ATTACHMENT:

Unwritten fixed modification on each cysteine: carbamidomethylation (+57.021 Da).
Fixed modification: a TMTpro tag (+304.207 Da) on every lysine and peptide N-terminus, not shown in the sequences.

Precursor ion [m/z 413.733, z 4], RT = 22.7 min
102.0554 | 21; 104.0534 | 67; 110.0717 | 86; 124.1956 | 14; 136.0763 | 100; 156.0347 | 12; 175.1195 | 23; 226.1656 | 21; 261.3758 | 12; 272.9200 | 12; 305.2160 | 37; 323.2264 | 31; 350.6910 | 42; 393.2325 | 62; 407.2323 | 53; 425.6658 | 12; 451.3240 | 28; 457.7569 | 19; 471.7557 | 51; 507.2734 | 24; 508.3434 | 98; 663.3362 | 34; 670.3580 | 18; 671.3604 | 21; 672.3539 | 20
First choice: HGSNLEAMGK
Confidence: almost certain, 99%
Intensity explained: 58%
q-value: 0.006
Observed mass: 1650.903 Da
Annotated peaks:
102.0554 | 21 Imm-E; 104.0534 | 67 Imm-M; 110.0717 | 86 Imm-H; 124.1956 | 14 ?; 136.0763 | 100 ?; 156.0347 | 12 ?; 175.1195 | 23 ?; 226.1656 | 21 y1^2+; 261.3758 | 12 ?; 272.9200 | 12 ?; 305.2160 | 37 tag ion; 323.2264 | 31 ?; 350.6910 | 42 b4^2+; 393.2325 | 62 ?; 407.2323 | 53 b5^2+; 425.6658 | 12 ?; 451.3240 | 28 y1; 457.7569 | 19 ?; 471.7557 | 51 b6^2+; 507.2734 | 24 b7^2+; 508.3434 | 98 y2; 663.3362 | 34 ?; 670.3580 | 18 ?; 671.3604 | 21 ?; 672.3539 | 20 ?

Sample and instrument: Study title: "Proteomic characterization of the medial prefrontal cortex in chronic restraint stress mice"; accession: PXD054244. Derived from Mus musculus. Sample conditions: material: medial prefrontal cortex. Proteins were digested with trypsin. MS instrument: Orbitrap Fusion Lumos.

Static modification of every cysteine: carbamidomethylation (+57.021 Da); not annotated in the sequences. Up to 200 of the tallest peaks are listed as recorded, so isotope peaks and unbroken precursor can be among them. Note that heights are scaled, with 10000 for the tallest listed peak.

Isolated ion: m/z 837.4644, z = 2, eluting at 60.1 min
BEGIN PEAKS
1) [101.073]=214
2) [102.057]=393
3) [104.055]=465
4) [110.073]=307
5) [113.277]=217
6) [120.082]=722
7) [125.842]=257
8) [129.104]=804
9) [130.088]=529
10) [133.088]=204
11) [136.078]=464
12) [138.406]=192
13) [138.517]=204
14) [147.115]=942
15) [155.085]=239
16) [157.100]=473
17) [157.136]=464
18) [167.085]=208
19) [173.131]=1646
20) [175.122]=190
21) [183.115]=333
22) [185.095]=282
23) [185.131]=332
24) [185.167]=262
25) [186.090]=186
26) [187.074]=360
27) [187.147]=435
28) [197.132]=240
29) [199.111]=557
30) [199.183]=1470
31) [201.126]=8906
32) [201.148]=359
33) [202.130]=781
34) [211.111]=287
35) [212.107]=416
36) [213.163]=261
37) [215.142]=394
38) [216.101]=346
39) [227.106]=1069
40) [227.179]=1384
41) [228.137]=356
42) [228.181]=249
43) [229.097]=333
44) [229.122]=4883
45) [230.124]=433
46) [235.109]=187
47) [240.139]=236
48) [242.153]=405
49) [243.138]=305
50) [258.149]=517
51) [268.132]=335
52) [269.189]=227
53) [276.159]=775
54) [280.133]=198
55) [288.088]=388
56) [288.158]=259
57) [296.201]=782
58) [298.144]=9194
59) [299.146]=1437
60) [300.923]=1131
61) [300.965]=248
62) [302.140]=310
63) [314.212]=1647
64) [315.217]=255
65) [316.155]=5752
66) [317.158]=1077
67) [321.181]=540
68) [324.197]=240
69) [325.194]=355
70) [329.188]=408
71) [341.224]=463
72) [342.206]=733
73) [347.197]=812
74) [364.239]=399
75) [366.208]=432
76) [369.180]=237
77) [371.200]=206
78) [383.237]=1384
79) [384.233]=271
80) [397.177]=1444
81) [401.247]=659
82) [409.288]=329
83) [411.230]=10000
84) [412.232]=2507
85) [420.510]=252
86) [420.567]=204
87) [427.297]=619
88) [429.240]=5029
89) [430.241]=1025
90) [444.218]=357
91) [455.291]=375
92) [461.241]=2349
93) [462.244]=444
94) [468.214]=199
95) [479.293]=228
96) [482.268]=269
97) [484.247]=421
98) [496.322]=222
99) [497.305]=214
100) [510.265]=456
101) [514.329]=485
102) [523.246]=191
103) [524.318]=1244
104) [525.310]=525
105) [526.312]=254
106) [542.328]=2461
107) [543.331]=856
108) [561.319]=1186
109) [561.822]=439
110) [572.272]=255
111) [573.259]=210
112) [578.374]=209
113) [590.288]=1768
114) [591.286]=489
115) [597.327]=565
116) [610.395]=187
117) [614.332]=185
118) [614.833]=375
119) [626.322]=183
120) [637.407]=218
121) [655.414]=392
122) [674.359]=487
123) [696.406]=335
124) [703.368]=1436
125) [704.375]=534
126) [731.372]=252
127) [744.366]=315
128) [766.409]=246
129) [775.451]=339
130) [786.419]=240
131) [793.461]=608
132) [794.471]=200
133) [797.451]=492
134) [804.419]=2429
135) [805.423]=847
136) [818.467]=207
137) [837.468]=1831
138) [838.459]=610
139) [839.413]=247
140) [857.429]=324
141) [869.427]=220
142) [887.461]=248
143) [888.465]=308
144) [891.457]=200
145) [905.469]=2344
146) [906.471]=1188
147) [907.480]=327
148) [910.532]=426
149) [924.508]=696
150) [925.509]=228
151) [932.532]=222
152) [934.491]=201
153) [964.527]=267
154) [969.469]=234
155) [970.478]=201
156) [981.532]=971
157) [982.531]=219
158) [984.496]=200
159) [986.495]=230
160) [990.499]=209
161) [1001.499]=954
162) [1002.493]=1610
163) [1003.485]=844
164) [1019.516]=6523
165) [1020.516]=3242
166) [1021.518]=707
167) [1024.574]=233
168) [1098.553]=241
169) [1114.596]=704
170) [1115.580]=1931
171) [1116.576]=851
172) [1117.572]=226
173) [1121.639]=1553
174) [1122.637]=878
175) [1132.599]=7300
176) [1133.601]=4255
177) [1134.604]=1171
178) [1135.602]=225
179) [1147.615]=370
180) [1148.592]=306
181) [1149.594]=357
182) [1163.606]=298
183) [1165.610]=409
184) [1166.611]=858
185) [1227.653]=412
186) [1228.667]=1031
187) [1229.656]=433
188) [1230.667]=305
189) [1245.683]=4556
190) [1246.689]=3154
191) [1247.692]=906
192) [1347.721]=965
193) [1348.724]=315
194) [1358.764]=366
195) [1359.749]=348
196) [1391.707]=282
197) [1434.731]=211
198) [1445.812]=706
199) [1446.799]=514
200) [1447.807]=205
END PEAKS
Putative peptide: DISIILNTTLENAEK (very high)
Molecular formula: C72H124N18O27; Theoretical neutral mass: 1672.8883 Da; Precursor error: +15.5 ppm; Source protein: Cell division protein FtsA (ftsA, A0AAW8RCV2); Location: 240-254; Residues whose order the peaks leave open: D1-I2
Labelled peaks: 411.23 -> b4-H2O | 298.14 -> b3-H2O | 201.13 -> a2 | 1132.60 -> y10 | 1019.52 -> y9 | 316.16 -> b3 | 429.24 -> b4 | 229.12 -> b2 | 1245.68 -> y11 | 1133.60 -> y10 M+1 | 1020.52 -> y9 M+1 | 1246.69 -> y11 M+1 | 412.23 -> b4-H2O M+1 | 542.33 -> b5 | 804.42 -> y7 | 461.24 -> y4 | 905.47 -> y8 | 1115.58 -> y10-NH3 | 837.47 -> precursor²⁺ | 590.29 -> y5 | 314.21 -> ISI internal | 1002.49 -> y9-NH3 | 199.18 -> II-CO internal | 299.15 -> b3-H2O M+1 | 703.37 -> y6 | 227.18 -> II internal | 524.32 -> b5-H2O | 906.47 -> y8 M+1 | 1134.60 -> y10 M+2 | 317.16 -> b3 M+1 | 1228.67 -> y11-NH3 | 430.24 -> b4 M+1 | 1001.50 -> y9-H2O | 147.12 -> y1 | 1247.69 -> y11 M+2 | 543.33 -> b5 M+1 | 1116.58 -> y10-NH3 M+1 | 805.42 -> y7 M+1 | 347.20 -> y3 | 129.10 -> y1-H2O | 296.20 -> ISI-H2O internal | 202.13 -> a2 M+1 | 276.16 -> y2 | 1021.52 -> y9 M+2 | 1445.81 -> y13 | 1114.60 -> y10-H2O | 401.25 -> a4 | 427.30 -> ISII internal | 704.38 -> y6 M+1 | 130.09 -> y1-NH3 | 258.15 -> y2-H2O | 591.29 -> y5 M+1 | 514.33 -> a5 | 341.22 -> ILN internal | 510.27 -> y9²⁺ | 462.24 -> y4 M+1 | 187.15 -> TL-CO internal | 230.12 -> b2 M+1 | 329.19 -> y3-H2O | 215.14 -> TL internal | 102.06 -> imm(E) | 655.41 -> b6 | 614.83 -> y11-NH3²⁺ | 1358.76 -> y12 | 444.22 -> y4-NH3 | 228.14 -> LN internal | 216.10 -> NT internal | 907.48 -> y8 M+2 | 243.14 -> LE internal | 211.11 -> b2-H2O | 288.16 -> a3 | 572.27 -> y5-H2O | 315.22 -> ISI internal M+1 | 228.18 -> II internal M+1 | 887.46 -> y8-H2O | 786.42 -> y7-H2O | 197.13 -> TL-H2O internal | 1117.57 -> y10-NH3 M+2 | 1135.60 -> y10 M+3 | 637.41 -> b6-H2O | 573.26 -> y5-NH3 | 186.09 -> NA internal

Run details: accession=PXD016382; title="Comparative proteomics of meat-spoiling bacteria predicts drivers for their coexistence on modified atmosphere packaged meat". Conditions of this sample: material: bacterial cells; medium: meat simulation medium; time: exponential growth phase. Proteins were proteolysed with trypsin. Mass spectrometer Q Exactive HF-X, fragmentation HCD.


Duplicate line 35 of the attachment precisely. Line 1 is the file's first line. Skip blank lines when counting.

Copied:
20) [175.122]=190